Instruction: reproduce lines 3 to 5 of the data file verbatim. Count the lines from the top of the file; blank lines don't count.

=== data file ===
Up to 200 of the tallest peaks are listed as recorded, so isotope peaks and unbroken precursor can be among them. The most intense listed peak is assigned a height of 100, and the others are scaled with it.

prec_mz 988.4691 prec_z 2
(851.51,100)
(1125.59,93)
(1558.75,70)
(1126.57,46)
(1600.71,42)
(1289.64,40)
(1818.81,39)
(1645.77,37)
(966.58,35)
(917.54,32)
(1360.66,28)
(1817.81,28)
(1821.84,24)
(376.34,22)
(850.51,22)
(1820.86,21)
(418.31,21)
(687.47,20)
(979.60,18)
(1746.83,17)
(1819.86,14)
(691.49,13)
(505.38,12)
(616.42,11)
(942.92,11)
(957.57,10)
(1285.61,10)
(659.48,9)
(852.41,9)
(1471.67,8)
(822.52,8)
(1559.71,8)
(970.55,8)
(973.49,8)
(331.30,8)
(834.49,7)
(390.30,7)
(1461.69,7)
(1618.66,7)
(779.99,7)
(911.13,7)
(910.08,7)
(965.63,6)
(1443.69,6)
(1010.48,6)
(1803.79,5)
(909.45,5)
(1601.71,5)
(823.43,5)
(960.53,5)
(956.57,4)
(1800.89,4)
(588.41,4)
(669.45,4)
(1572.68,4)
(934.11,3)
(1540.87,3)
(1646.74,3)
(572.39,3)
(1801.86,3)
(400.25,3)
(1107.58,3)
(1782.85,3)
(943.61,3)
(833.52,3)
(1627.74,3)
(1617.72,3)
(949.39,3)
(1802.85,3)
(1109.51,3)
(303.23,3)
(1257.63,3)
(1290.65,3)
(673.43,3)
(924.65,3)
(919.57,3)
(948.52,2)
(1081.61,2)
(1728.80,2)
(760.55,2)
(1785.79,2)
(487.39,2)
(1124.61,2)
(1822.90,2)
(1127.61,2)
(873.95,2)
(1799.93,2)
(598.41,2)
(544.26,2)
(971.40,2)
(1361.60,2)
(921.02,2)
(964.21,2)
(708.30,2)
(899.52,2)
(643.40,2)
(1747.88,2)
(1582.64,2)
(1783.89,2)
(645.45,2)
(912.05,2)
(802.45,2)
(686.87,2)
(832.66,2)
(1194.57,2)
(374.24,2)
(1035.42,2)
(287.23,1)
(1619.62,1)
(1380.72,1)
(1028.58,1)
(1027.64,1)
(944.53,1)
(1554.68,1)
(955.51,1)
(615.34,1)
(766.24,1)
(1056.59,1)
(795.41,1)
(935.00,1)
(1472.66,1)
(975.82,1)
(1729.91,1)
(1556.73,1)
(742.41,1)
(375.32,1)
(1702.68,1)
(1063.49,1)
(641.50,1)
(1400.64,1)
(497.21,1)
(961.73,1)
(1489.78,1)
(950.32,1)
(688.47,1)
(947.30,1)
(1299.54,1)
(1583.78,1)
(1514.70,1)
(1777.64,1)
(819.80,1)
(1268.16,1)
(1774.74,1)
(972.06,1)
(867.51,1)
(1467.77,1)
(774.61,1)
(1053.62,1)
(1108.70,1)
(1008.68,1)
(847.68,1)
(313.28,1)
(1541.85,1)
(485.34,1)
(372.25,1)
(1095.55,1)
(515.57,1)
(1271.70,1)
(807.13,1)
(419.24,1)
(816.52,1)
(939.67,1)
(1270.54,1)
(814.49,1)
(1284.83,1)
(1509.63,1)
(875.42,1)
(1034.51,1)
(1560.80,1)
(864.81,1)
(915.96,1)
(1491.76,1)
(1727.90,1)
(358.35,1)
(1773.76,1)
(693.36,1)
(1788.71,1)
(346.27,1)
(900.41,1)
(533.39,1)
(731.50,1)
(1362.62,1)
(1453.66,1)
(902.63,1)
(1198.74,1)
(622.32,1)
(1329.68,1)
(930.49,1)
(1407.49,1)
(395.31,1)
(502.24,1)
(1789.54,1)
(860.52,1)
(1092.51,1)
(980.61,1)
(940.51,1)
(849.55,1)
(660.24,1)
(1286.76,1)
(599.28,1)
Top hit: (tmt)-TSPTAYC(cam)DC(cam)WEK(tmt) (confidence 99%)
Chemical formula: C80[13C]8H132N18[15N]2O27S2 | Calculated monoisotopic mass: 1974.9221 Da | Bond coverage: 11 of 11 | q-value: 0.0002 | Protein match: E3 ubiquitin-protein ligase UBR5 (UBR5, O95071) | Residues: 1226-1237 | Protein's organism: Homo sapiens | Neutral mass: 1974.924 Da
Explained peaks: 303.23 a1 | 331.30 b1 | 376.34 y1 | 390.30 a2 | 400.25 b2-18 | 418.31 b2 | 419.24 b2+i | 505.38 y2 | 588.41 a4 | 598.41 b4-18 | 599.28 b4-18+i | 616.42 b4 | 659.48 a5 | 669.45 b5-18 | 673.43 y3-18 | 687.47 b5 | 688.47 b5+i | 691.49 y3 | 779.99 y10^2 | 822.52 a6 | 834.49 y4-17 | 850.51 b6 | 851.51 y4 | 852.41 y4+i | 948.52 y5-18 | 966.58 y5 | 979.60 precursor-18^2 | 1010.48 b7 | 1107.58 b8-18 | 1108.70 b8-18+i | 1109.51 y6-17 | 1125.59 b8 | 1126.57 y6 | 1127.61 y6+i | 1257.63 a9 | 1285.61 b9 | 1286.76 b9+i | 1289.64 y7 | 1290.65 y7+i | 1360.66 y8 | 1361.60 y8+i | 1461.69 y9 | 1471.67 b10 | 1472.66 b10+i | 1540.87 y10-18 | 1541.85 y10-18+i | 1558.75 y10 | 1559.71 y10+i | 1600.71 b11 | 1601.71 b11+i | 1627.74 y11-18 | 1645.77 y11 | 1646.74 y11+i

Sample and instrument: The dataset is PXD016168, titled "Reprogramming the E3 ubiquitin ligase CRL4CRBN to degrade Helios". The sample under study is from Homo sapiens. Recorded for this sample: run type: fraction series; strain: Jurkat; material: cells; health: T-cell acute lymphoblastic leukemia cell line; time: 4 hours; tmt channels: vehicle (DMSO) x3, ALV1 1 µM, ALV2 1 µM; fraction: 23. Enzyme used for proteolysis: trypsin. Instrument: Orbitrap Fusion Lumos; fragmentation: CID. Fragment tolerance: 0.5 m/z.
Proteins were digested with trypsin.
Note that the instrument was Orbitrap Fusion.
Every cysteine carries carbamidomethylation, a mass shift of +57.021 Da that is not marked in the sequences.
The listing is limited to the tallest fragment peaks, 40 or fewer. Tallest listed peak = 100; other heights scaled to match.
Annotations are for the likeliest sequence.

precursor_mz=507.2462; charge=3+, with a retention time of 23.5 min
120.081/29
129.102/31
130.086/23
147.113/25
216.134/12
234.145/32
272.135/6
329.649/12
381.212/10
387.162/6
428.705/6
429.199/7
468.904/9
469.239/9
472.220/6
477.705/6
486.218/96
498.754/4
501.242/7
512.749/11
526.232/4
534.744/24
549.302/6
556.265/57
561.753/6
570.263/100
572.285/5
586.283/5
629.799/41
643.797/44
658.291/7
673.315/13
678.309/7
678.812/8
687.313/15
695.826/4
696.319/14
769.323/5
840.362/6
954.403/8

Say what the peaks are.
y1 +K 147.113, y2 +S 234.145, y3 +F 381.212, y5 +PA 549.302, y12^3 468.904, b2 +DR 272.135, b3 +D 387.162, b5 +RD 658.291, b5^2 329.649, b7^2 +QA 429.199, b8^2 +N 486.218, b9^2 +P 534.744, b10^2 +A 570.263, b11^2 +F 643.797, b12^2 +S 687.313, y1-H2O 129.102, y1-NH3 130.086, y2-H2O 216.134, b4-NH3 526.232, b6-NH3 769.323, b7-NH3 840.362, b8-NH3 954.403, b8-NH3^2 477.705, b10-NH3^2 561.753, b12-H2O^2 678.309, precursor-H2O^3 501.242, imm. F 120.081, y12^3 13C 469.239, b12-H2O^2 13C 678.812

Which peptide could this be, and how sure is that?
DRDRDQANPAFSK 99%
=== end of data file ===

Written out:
(851.51,100)
(1125.59,93)
(1558.75,70)